Family Vacation on Purpose

As we end this month’s intention of GATHER.  I can’t seem to stop thinking about our recent family vacation. I realized there were some big key takeaways that translated into something as simple as a family trip. In doing this work of gathering with purpose, it truly brought me joy, gave me stability, and left me feeling whole. 


Yes, there were toddler meltdowns, tired kiddos, and a cracked rental car windshield, but if you asked me if we would do it again, I would say YES, because it was purposeful and just what we needed. 


Further along in The Art Of Gathering by Priya Parker, the focus of purpose is prevalent in just about every aspect. Without overthinking it, if you focus so much on your purpose everything truly comes together. 


Here are some key takeaways from later in her book that I truly love:

  • Be willing to exclude people
  • Be willing to make uncomfortable decisions
  • The space embodies a vibe
  • Create purposeful heat
  • Don’t give permission for people to slide out, create a meaningful closing


Obviously for our family vacation it was just our immediate family. However, I know a ton of people who travel with a huge group pack, or even for us it’s making sure that if the activity or the event/gathering is for specific people…. for instance, I’m deathly afraid of caves. Like bad! So, it’s in mine and my husbands best interest for me not to go on the cave tour with our kiddos.


In that decision two of those takeaways apply: be willing to exclude people and be willing to make an uncomfortable decision. The uncomfortable decision: me opting out. 


Truth be told, we ended up the day before the cave tour was planned not being able to buy tickets and had to scrap the idea all together. So the space embodied a vibe because I was able to actually be physically present the next day and we ended up doing an amazing hike instead.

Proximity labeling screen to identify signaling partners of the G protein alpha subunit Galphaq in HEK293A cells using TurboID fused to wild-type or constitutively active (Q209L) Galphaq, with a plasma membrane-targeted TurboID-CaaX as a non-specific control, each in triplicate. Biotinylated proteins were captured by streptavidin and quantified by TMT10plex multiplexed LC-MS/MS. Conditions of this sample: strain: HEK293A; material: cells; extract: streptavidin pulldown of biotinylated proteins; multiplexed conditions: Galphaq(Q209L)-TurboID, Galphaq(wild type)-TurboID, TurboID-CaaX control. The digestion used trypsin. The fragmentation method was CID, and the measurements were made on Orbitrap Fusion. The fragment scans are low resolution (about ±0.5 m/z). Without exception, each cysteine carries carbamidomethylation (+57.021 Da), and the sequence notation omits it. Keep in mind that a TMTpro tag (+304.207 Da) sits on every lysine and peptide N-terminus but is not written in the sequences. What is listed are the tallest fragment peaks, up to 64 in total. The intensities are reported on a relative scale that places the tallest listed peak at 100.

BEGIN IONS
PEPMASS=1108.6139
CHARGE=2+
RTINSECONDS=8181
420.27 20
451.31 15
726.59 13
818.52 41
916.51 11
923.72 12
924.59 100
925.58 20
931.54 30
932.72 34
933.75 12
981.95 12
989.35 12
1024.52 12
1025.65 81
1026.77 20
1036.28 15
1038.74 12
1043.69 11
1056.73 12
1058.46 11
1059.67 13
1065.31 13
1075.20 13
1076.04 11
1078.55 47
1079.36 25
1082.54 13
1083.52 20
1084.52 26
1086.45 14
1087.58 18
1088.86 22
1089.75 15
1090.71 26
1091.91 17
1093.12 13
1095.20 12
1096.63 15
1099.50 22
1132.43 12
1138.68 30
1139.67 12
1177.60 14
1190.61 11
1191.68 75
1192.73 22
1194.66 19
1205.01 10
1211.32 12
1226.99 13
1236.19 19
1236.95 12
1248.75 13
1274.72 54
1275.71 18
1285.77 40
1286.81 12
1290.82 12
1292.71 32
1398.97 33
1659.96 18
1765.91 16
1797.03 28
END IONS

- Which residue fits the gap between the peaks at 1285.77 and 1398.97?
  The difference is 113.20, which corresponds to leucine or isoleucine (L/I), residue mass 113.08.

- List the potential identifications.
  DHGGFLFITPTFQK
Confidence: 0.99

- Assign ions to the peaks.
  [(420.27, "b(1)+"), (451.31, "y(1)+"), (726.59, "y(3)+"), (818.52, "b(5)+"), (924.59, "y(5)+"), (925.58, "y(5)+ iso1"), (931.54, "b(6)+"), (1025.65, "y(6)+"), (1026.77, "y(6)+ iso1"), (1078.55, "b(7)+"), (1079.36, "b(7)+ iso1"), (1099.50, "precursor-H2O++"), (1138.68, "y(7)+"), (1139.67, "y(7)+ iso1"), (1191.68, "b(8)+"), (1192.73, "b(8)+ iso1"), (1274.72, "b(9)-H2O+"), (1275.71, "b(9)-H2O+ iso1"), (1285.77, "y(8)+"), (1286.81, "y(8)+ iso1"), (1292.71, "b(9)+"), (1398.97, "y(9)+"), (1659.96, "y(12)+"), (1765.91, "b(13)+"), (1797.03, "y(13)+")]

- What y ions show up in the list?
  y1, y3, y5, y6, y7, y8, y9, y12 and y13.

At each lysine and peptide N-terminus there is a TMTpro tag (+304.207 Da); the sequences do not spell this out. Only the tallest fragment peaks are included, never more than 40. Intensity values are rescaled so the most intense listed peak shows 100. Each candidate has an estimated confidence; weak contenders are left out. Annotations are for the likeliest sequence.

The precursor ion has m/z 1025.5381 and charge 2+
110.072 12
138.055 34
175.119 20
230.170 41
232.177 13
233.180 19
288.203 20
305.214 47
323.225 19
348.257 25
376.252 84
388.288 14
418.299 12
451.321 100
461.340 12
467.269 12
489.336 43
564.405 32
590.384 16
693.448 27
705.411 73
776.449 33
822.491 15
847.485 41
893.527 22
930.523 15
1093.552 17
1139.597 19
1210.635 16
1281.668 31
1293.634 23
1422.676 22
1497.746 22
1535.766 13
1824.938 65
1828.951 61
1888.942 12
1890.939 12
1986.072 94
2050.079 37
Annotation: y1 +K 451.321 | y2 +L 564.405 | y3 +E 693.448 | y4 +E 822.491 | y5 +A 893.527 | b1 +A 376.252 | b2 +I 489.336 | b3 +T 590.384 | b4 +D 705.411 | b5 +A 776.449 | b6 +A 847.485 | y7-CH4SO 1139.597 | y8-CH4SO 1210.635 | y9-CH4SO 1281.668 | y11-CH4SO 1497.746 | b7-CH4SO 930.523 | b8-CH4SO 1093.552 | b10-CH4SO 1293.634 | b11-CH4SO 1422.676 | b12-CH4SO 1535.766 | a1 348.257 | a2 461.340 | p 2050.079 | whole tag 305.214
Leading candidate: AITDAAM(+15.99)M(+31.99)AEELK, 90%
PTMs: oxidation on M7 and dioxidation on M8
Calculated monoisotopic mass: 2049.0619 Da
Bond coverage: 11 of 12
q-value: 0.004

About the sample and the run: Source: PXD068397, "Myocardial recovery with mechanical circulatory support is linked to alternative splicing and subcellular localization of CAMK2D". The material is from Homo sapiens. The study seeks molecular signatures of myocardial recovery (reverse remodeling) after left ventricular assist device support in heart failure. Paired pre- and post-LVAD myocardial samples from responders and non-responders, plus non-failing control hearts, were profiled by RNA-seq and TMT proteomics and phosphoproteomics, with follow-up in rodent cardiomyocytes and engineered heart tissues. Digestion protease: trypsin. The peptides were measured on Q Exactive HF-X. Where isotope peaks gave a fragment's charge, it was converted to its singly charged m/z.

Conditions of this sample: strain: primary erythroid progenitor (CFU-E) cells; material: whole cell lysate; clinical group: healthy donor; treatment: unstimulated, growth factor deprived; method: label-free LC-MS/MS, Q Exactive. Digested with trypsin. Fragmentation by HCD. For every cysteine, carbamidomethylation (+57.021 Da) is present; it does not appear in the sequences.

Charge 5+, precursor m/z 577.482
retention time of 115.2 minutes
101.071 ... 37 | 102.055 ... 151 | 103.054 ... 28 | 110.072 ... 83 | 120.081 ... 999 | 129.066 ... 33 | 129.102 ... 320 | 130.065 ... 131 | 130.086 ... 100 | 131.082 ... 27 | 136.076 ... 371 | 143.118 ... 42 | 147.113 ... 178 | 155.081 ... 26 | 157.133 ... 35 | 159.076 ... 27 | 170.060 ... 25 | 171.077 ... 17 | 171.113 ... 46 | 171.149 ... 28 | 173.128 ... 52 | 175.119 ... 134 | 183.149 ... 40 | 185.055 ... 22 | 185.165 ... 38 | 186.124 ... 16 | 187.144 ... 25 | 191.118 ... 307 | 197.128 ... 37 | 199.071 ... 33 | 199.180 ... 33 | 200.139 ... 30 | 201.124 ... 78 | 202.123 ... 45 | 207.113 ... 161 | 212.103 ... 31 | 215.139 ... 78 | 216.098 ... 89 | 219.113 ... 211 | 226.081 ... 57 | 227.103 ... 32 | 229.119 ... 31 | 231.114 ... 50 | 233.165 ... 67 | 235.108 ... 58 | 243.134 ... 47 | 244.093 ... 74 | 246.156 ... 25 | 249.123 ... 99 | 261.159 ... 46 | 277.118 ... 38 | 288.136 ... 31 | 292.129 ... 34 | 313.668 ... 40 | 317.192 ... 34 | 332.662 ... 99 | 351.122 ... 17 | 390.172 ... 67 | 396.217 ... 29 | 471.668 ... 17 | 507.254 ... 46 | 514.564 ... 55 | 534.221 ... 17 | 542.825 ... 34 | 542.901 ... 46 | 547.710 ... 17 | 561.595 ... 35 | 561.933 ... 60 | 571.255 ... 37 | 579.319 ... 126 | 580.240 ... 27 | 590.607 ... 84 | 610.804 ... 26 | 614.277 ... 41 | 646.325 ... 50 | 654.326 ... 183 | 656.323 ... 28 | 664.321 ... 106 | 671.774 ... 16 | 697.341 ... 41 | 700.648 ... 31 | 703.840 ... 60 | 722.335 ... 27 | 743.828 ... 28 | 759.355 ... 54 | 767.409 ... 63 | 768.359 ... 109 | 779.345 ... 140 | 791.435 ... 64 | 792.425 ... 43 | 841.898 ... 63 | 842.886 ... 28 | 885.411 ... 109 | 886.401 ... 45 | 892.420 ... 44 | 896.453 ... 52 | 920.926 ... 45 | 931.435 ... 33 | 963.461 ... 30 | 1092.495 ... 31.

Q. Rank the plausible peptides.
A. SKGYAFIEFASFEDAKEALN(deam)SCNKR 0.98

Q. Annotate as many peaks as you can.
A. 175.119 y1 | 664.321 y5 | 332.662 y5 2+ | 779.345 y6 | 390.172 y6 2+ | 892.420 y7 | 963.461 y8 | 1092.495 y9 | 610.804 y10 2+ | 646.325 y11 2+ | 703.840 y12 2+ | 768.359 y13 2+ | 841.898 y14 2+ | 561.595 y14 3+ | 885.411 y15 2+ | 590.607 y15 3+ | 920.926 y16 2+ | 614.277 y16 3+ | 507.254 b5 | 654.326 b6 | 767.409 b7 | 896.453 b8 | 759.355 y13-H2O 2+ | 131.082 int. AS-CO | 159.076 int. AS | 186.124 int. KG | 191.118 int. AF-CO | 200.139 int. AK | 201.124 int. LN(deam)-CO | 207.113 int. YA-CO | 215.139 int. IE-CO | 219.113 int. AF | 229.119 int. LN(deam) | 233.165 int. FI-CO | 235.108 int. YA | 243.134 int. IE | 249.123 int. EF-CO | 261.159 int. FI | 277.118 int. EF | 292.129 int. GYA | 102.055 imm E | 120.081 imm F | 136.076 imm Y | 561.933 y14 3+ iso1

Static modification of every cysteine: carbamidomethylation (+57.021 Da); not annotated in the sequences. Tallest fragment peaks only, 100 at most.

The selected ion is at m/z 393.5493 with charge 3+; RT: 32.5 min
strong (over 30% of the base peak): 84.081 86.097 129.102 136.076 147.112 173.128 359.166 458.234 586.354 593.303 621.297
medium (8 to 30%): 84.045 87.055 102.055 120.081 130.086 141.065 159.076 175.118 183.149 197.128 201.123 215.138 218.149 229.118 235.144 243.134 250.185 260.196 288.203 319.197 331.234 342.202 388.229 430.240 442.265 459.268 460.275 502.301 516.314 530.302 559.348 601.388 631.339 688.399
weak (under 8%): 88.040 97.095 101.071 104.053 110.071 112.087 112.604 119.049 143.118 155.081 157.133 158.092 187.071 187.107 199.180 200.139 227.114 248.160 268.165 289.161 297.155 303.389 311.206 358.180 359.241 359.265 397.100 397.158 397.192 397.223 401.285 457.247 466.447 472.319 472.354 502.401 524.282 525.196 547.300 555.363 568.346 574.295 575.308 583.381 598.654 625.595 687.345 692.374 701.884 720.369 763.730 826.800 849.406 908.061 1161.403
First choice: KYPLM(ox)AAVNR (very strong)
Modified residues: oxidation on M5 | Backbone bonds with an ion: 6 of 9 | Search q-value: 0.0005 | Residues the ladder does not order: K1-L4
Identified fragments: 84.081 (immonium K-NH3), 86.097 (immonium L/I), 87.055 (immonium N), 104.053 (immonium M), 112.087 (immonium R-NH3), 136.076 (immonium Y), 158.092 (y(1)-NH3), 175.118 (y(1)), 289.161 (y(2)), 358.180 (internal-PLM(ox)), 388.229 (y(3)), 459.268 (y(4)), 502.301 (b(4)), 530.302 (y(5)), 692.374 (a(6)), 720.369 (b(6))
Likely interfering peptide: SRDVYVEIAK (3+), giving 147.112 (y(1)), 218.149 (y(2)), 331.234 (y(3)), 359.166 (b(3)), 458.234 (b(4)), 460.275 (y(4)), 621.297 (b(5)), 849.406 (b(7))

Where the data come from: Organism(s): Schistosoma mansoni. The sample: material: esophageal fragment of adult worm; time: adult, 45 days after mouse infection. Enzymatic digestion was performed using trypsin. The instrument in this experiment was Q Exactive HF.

Creating purposeful heat can definitely be a little tricky. You want to shake things up without shattering the event/purpose. For us, this meant getting the kiddos to try new foods at new restaurants and turning off their electronics on our down time to play games or play outside. It was nice to have electronics and movie time be for zoning out when we were exhausted instead of being used for boredom. 


Lastly, under normal family vacation circumstances we are last minute packing to go back home and there isn’t much time to do something fun on the last day. Most of us know, the last day of vacation is full of travel stress to get back home and everyone’s totally exhausted. 


We stayed at this super awesome house in Colorado that was secluded on a mountain overlooking Pike’s Peak and they had what our kids called “a jumpy thing” also known as a trampoline. So, the last 30 minutes of our trip, we let them jump on the jumpy thing and extra little bit. My husband did all the adult stuff like put the suitcases in the car, make sure we grabbed our chargers, and put all the trash in the same bag. 


For us, letting the kids have fun and jump while not dealing with suitcases and closing details gave them a meaningful and fun close to our trip. Also, it helped them sleep in the car on the way to the airport….that was just a bonus. 


I didn’t realize the impact of adding purpose to events, even for something like a family vacation. By adding purpose to zoom calls, family dinners, lunches with friends, or basic work meetings can make a huge impact on our lives and those people we interact with on a daily basis.


Get committed to purposeful living, by gathering with purpose.

**Disclaimer: I’m not claiming your family vacation will be perfect. I’m just saying you might have some awesome unforgettable moments. 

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